DeSmogBlog previously covered the harrasment and censorship that Franke James says she experienced at the hands of the Harper government, which worked in strangely aggressive ways to block the 20-city European tour of a climate change art exhibit that included her work. Apparently the Harper government does not appreciate the fact that Franke's artwork over the years has been highly critical of the Canadian government's failure to address climate change.
Revkin's piece, Canada's Approach to Inconvenient Art, includes an interview with Franke that is definitely worth reading. Franke provides some updates about the results from her Freedom of Information requests to the Harper government, including the news that:
This week, the Green Party of Canada submitted a formal order question to Parliament. See number 380. The Canadian Government has 45 days to respond in writing.
Franke James explains to Revkin that:
Jeremy Wallace, Deputy Director of Climate Change at DFAIT, deemed my artwork “not be consistent with our interests and approach … and [that it] would in fact run counter to Canada’s interests more broadly.”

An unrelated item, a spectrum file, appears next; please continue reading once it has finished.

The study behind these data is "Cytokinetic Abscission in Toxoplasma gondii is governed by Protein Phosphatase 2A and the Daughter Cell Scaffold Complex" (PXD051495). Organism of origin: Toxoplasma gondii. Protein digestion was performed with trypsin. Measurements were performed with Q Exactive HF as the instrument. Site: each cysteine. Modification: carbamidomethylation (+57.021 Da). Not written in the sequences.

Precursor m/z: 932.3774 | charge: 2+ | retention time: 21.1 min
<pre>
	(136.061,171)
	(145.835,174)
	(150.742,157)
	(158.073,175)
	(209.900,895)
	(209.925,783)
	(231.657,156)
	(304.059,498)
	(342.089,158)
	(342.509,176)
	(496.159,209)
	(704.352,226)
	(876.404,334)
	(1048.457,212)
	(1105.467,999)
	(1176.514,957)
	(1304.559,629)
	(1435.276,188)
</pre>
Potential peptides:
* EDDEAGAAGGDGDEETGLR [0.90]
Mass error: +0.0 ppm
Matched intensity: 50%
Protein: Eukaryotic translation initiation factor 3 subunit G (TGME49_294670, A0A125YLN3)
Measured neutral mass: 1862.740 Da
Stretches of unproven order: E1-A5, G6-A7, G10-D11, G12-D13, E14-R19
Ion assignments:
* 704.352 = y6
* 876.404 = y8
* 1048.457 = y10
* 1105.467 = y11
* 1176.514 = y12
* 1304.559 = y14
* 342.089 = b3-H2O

In new ATIP [Access to Information and Privacy Act] documents received this week, one email from an Ambassador’s office is particularly interesting as it singles out my Fat Cat Canada essay as the reason my art show should not get Canadian government support. (This is an infringement of my charter right to freedom of expression.)
Democracy is utterly dependent upon an electorate that is accurately informed. In promoting climate change denial (and often denying their responsibility for doing so) industry has done more than endanger the environment. It has undermined democracy.
There is a vast difference between putting forth a point of view, honestly held, and intentionally sowing the seeds of confusion. Free speech does not include the right to deceive. Deception is not a point of view. And the right to disagree does not include a right to intentionally subvert the public awareness.